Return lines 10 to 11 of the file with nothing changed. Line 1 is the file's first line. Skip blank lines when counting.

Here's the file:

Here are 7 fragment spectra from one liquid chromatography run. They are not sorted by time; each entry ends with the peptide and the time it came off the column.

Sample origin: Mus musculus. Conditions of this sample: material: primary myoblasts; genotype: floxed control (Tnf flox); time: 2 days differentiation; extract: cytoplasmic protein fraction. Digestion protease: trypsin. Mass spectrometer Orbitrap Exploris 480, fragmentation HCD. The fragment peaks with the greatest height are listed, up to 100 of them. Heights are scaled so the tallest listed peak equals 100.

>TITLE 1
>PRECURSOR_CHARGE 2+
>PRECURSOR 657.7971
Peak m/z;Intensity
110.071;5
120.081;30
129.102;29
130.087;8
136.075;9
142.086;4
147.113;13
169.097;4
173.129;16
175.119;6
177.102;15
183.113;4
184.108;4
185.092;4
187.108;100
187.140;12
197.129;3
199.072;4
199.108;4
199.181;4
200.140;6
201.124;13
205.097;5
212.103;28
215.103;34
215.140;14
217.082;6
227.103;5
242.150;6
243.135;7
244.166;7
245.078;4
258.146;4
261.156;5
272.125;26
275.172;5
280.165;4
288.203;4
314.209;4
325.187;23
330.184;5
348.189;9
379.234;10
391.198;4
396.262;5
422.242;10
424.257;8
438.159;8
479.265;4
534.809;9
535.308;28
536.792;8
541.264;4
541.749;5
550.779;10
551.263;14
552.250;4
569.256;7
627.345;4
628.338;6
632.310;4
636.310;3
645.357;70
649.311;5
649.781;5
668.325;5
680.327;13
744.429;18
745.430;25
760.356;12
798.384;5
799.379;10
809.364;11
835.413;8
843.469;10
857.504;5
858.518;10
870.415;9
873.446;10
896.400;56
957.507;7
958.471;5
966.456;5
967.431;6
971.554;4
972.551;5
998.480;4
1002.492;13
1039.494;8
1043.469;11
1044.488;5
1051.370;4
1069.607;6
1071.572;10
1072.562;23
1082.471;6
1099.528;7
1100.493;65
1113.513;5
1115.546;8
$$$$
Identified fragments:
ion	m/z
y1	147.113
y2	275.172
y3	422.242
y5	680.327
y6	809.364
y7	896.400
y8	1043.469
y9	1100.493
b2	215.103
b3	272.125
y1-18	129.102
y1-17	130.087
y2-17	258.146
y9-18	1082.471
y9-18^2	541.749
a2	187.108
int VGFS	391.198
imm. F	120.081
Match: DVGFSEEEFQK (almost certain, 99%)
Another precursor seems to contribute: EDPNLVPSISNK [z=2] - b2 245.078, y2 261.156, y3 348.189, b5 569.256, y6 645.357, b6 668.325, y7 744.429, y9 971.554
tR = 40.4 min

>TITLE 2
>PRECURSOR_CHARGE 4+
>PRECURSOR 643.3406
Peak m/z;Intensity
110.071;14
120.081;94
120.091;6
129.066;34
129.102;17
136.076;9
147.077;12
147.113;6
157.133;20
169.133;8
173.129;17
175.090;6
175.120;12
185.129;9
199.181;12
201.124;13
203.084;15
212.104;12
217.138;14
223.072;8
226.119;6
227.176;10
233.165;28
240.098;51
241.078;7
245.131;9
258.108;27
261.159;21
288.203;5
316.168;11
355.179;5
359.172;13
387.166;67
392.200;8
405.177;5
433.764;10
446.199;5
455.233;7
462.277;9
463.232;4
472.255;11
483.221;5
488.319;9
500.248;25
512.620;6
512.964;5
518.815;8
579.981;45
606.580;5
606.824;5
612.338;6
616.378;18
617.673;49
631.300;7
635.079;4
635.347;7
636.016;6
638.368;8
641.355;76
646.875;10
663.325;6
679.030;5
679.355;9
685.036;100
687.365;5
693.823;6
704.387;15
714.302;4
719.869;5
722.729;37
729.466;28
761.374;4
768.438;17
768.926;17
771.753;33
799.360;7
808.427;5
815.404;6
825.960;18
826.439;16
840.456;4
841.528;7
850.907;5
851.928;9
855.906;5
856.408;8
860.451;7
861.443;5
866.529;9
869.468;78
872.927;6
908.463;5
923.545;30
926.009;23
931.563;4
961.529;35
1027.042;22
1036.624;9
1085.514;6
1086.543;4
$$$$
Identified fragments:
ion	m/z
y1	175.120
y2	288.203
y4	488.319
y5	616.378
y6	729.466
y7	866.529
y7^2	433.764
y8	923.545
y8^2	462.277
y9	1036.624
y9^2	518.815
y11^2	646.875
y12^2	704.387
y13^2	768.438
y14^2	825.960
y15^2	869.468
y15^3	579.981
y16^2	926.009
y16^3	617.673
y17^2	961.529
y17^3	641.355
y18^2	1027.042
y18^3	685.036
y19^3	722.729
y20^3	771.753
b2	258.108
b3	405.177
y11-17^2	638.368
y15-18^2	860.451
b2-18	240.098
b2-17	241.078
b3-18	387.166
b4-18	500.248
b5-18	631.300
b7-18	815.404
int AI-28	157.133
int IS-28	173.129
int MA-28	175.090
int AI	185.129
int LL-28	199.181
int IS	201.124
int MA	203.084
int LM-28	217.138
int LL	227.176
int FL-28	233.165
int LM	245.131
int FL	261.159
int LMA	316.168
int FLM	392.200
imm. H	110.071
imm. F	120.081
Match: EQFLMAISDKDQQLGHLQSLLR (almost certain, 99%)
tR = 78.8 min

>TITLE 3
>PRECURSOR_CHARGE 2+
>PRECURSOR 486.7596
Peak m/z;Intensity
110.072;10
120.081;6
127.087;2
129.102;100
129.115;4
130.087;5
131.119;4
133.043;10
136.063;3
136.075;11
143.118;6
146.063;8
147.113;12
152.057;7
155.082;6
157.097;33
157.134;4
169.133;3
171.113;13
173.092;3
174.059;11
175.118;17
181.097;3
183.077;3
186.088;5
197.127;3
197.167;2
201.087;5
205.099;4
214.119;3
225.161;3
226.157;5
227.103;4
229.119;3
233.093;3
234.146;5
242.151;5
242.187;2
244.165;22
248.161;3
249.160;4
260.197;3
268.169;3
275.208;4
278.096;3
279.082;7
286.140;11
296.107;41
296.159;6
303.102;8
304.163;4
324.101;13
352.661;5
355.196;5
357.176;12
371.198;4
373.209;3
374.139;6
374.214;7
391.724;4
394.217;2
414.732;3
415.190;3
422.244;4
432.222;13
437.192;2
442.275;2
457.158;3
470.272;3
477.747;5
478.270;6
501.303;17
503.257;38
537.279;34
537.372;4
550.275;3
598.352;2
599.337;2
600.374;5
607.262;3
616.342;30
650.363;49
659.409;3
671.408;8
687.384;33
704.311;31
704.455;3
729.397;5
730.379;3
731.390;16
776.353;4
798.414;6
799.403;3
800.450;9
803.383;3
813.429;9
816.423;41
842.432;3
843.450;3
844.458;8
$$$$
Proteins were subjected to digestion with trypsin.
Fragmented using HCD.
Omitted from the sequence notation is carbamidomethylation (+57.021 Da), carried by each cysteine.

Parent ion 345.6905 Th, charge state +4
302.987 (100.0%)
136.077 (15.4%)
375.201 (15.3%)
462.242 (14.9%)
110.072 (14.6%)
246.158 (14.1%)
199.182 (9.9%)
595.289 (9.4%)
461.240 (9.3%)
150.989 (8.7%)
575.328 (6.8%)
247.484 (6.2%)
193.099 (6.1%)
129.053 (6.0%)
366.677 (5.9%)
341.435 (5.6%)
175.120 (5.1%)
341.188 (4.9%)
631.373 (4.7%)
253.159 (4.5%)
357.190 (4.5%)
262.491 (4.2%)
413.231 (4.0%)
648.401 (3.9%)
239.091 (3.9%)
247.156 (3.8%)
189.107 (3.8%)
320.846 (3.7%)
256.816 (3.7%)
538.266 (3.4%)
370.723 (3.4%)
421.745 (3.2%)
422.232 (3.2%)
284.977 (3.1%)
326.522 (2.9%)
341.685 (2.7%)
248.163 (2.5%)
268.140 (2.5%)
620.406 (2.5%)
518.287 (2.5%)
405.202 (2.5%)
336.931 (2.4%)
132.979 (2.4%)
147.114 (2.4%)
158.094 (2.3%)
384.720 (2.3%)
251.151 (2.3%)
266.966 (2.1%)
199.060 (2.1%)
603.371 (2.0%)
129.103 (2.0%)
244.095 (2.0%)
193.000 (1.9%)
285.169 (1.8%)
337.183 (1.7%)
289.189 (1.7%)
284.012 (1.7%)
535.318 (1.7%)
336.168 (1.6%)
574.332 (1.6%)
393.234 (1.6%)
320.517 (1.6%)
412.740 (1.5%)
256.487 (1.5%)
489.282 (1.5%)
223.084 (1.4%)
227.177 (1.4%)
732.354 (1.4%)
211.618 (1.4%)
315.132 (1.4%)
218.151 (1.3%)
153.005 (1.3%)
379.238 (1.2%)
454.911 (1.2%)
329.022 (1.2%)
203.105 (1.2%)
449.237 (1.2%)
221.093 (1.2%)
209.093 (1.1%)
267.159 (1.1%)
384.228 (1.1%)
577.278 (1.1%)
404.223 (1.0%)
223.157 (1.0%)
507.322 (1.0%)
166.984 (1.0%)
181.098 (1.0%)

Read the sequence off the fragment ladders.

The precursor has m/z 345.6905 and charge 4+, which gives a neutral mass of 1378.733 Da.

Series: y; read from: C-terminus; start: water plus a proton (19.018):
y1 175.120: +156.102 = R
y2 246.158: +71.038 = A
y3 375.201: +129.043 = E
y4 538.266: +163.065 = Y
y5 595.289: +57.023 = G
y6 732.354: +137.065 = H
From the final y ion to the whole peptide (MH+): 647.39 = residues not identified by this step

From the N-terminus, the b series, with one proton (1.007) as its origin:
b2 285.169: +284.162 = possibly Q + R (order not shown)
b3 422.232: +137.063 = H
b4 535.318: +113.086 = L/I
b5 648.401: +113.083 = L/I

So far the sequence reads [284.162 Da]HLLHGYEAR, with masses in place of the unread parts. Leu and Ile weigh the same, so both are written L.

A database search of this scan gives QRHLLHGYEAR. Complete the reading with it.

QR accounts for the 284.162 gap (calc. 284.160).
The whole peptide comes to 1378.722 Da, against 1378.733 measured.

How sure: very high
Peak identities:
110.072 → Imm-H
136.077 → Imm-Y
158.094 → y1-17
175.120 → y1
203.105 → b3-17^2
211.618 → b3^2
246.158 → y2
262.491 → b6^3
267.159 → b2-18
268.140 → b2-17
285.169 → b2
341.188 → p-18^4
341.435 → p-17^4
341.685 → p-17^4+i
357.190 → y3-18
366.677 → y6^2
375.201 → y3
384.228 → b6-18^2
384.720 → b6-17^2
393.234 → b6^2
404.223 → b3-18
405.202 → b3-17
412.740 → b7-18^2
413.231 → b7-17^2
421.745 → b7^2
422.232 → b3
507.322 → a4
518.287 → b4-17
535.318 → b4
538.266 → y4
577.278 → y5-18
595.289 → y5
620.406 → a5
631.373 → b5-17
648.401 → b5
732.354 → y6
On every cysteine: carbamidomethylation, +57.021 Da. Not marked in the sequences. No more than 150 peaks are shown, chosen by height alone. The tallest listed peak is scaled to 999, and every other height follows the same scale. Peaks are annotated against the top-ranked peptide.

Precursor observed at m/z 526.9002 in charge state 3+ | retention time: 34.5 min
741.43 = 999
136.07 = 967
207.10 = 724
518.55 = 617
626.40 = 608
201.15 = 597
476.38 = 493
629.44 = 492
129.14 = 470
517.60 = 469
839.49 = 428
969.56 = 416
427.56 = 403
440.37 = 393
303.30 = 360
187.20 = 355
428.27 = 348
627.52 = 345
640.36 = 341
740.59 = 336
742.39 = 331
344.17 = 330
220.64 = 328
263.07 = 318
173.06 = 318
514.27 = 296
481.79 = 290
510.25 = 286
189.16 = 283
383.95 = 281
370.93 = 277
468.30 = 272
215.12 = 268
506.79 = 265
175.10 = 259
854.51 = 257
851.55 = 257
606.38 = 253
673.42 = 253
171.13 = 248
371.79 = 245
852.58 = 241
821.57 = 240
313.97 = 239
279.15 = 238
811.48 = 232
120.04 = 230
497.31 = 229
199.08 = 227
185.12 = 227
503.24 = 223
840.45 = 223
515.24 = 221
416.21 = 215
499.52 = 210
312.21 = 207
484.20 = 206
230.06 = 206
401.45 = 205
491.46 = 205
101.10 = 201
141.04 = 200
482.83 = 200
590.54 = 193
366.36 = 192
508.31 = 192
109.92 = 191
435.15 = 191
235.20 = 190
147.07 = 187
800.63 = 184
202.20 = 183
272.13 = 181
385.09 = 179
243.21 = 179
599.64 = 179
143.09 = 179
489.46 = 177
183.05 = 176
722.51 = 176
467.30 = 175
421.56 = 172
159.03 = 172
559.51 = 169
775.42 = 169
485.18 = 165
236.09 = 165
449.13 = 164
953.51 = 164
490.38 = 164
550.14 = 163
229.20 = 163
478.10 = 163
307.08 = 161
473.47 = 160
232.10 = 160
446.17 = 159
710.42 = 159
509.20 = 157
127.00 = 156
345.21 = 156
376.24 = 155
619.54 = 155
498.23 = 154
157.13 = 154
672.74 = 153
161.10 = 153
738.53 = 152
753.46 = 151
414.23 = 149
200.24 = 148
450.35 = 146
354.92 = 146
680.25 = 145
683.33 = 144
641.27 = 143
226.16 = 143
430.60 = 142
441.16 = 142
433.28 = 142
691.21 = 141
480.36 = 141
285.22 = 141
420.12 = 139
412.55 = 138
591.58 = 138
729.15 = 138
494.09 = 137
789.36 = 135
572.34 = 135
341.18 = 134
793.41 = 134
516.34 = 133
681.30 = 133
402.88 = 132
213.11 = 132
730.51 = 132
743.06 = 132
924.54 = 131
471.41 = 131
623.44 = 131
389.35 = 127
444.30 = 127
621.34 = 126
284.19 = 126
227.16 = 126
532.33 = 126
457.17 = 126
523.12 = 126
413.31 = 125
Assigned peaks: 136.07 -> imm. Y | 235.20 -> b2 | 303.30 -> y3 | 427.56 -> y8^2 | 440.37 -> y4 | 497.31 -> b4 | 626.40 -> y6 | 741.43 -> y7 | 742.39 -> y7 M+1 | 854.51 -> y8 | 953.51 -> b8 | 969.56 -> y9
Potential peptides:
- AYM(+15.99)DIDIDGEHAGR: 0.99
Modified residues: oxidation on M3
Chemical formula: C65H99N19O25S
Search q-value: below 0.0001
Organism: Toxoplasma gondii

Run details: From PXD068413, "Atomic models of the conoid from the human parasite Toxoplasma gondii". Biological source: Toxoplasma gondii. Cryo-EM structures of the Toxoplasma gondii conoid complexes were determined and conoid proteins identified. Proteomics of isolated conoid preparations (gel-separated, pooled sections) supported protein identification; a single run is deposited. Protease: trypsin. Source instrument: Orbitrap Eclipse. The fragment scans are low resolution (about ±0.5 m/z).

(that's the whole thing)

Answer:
130.087;8
136.075;9